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Ombudsman warns of the lack of understanding with HIPs

publication date: Nov 27, 2008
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ombudPeople who are selling their homes have been advised by the Ombudsman for Estate Agents to make sure they understand any agreements they sign covering the provision of Home Information Packs (HIPs).

In his report for the third quarter of 2008, Ombudsman Christopher Hamer says it is obvious to him there is a lack of understanding among people selling residential properties about when they have to pay for the HIP that is compulsory when a home is being marketed.

“In particular it appears that sellers see the charge for the HIP as simply a fee for selling their property and of course if it doesn’t sell, they do not expect to pay,” says Mr Hamer. “In drawing a client’s attention to the terms of the HIP agreement agents should emphasise that it is a legal requirement under the Housing Act 2004 for a pack to be produced; and if the relationship between seller and agent ends, the payment of the fee means that the seller gains ownership of the HIP.”

Mr Hamer outlines cases in his report where sellers disputed the need to pay for a HIP but makes it clear that in each case the estate agent’s terms made it obvious that payment would be required for the HIP whether or not the property was sold through them.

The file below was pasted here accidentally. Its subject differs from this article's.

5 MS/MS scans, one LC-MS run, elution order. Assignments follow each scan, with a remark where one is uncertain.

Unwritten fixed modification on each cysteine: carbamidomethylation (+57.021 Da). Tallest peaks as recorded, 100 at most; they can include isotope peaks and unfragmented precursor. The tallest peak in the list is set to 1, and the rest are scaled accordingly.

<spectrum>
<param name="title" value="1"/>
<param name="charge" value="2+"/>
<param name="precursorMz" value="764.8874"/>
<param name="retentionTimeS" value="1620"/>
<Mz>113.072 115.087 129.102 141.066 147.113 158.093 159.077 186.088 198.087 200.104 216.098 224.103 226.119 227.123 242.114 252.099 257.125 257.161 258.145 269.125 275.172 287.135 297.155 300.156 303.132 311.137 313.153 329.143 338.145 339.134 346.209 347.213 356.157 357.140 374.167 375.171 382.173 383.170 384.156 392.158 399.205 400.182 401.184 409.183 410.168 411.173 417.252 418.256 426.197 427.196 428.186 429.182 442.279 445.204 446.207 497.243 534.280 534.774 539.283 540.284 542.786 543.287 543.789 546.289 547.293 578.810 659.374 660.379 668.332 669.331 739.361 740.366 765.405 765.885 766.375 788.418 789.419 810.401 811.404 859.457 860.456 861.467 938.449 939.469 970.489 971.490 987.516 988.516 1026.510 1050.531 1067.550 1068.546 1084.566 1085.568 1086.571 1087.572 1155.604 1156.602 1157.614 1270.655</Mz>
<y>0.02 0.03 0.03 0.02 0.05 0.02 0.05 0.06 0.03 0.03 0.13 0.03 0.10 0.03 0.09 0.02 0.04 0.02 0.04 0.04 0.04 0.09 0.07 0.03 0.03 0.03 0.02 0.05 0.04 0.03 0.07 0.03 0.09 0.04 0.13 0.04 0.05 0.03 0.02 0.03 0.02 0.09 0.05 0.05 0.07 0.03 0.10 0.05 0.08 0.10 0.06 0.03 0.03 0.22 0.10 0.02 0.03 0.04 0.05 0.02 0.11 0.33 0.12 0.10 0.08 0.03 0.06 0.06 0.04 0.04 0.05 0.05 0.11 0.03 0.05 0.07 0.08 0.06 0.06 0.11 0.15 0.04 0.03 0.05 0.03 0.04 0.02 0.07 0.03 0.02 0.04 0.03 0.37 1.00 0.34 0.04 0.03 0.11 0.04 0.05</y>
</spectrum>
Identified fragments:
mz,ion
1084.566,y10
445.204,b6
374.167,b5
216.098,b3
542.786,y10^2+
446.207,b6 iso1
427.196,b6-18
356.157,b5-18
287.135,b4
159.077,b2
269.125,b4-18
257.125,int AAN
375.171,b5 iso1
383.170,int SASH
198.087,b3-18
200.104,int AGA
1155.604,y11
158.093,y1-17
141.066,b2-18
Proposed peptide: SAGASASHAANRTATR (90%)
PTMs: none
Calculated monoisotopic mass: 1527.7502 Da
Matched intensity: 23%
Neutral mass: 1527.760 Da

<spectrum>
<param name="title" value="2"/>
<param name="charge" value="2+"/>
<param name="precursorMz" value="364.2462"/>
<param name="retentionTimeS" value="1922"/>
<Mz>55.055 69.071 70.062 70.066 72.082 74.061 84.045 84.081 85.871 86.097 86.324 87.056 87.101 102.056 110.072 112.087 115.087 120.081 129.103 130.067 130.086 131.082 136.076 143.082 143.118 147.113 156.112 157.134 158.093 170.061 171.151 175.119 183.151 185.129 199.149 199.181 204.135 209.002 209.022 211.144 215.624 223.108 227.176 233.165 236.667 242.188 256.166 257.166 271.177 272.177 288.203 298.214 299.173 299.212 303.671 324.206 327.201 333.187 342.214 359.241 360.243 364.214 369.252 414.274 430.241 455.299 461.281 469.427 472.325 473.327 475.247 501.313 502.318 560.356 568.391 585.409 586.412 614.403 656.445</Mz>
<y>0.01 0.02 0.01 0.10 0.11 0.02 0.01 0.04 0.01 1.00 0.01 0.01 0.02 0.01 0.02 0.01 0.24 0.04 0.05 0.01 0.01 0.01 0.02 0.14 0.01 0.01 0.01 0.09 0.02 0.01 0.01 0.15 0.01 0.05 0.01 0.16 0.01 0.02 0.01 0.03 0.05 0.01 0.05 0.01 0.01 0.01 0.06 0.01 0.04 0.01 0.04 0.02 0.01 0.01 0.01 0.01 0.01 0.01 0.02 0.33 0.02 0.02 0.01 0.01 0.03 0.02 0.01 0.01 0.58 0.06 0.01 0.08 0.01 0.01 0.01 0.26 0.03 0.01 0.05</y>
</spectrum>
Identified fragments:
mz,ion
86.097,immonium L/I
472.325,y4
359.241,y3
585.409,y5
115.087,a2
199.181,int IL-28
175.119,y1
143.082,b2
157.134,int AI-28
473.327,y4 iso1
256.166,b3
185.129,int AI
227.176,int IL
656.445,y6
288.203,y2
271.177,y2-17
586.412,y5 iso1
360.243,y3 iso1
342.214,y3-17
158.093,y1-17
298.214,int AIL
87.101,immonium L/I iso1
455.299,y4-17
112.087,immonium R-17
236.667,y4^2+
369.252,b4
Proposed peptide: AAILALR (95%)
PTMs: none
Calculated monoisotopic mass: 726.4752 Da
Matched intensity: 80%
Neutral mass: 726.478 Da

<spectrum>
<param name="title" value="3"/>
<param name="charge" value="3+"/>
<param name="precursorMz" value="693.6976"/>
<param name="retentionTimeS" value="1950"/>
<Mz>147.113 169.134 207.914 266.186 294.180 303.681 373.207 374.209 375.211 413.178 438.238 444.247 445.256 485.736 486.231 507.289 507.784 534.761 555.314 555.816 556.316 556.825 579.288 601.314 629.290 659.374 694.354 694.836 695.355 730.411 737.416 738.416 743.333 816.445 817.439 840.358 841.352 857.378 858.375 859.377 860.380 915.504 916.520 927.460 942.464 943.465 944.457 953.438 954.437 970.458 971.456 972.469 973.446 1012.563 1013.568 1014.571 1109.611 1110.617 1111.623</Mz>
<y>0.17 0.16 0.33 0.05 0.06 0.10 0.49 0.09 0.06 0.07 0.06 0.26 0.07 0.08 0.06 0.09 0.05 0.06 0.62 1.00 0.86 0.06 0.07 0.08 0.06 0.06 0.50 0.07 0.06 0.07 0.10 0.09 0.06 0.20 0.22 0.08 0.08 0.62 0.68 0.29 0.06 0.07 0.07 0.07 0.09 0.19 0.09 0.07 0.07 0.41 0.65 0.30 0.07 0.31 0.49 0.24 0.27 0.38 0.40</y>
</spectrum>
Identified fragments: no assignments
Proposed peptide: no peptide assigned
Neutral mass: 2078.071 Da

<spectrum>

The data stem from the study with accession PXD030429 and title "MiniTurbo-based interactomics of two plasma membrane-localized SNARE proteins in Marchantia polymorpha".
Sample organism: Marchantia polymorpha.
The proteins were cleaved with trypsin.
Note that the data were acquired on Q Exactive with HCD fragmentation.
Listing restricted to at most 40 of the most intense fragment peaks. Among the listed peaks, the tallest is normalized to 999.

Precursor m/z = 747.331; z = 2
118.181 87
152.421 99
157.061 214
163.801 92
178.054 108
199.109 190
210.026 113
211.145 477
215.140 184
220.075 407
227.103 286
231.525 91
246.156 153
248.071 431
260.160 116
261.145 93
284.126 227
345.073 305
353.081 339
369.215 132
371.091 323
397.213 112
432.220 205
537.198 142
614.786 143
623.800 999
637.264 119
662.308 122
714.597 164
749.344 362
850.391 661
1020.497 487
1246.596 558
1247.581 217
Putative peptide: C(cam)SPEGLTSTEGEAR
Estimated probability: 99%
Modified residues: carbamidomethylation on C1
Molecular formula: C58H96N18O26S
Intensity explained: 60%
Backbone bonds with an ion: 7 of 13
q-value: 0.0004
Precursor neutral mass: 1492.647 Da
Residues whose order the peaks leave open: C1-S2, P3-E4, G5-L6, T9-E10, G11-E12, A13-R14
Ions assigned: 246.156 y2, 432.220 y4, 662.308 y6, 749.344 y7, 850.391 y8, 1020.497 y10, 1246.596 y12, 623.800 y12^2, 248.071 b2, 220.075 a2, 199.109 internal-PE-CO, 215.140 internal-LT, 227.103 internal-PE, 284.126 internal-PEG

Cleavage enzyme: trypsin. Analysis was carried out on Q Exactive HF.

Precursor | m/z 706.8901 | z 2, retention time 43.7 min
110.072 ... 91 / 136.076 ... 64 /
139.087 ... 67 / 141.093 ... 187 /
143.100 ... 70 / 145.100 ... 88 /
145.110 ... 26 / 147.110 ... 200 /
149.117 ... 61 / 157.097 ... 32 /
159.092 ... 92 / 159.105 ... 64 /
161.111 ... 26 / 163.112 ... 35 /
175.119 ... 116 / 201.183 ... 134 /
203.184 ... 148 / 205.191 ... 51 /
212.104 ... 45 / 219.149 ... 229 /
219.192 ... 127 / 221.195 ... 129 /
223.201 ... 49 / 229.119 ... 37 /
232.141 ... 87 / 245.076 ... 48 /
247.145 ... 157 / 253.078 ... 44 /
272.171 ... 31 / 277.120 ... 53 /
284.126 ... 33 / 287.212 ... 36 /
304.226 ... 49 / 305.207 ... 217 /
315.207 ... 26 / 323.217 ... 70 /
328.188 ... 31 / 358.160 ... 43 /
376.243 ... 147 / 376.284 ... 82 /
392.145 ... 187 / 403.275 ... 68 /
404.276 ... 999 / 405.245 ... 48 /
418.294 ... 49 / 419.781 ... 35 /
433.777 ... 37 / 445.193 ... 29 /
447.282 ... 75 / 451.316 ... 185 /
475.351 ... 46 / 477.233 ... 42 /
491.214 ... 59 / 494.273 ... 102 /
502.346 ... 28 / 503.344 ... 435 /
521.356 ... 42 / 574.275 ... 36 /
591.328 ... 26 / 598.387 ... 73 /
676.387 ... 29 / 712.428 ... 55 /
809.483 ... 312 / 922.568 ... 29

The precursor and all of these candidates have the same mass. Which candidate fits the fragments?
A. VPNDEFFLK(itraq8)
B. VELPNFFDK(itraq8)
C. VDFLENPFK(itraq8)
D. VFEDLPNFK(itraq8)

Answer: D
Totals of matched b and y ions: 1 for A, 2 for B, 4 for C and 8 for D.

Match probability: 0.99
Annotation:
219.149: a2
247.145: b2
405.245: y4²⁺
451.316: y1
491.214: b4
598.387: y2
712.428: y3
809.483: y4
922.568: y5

He also reminds estate agents that prospective buyers who ask for a copy of a property’s HIP must be given it unless there is good reason not to do so. If that doesn’t happen and he receives a complaint, he is bound by law to report the agent to the Office of Fair Trading, which could have serious consequences for the firm.

Since the start of this year, Mr Hamer has received 146 initial enquiries from the public regarding HIPs and he has now decided on 22 formal disputes.

Not all of them were necessarily solely related to the HIP but were part of a wider dissatisfaction being expressed by complainants.

With regard to his general workload, Mr Hamer says there has been a slight decline in the number of disputes referred to him when compared with the second quarter of 2008 and over the whole year so far cases have been averaging 65 per month compared to 64 last year. Lettings cases had also dropped during the third quarter of 2008 but over the year as a whole he had received 213 lettings cases, 115% of the figure for the whole of 2007.

 “The OEA only started dealing with lettings redress during 2006 and has since been recruiting a growing number of lettings agents so the rise in disputes is no more than I would expect to see,” adds Mr Hamer.

During the quarter under review, the OEA received 2,882 enquiries compared with 3,036 during the second quarter.